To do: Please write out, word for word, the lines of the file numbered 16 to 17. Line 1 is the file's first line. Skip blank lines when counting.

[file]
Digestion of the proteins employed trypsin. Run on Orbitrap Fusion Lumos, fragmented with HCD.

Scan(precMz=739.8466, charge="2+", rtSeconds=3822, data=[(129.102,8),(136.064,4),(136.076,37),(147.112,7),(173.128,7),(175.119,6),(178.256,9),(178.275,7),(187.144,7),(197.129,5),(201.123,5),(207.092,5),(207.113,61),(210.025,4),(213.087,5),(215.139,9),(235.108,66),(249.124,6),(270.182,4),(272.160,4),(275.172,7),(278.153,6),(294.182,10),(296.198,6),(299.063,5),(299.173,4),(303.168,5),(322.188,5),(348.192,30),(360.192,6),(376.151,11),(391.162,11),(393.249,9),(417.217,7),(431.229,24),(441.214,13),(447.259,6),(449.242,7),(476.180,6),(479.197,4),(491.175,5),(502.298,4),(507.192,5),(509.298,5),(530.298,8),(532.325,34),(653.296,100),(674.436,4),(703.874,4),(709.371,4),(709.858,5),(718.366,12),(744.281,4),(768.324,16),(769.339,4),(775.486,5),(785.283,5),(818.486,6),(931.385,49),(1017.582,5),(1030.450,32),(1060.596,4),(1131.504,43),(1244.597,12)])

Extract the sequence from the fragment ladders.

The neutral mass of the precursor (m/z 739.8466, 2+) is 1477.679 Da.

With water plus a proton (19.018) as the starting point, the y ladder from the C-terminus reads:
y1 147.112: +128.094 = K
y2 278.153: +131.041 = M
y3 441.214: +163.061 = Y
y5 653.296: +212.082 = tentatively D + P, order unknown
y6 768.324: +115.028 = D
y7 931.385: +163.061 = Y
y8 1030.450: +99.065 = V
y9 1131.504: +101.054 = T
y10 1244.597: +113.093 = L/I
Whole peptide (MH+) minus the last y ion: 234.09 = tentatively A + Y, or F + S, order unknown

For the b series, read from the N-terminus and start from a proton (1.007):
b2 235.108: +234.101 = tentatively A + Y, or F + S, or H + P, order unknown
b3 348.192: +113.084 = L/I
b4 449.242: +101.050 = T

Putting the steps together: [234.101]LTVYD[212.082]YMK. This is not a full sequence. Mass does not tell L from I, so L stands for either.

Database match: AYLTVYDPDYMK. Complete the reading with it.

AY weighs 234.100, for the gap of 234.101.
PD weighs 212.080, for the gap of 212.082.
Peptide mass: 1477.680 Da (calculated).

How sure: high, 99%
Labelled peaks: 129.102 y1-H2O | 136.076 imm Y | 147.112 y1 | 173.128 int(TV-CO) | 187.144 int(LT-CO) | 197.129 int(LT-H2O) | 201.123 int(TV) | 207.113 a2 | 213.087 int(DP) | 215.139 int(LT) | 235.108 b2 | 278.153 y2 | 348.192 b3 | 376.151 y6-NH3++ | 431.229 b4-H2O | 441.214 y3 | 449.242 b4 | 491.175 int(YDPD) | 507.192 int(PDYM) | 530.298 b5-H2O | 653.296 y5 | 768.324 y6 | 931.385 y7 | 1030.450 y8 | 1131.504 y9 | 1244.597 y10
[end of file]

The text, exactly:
For the b series, read from the N-terminus and start from a proton (1.007):
b2 235.108: +234.101 = tentatively A + Y, or F + S, or H + P, order unknown